For the past few years we've been told that the Tea Party has controlled the agenda in the nation. And the 2010 election, at least in levels other than the US Senate, the Tea Party made inroads and seems to be controlling the agenda of the Republican Party, whether the party elders like it or not. This phenomenon seems to have arisen shortly after President Obama took office, even before he had time to do much of anything. Although he has been the focus of their ire, they seem to have been indiscriminate in their anger.
Now, we have the Occupy Wall Street movement that seems to be taking root across the country and some in the Democratic Party seem to be courting it -- perhaps as a leftward version of the Tea Party. Thus, even as the Republicans sought to make use of the Tea Party (and may not have control of it), the Democrats see this movement of anger as fitting their needs. Maybe it will, but from what I'm hearing and reading there is little coherent philosophy, other than anger toward those in control of the economy/finances.
Being a progressive Christian leader (if you will grant that as a pastor I'm a religious leaders), I have been courted by the movement. But, I'm still not sure what to make of it. There appears to be no clear ideology or plan emerging. Although the Tea Party is a rather variegated group, they did seek to take control of elections. Will this group use their organizing skills to help elect more socially responsive candidates or will they simply protest? If the latter, is this enough?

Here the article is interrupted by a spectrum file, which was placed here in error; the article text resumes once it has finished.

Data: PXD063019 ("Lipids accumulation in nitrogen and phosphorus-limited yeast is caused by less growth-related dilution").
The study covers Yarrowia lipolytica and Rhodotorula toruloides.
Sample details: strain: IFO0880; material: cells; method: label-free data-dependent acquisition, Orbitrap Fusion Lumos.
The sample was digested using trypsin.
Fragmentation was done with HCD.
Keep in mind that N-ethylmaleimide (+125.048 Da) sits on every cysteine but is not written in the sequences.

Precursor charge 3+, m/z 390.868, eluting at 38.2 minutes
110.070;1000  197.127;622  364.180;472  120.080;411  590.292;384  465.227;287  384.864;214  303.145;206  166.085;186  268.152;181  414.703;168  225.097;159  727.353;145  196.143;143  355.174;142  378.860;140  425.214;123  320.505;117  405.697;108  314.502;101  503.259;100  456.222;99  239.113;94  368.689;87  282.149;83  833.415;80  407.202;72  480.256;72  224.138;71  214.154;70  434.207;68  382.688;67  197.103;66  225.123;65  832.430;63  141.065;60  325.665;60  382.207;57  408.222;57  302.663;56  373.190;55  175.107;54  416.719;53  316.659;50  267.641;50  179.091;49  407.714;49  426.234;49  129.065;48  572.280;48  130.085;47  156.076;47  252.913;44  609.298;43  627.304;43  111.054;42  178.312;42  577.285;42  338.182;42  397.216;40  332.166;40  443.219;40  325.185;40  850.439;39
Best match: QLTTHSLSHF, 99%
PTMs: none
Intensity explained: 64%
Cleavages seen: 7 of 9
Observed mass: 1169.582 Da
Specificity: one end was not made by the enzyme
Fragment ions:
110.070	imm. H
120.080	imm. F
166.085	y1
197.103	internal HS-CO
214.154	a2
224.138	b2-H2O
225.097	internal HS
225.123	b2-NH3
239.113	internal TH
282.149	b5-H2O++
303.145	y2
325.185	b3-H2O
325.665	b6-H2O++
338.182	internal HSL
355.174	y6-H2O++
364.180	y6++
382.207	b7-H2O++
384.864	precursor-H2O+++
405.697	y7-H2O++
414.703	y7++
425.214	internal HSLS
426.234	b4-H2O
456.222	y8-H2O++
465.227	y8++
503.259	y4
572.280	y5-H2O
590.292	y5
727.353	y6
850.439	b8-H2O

I guess you might call me an interested observer who is skeptical of the aims of the movement. If it ends up organizing people to work for the common good of all, then great. If its just a protest movement that's content to protest, then is it doing any good? Is it forcing leaders to work together toward creating good paying jobs? Protect the environment? (and what does that mean?) Work toward ending military adventurism? Extending civil rights to marginalized persons? Or is it something else?
So, I welcome your comments. Not just whether you support or don't support this movement, but why you think it has the potential to change the discourse in our country (not just in Washington). I think it's time to face the fact that what's happening in Washington is really a symptom of what's taking place in our own communities!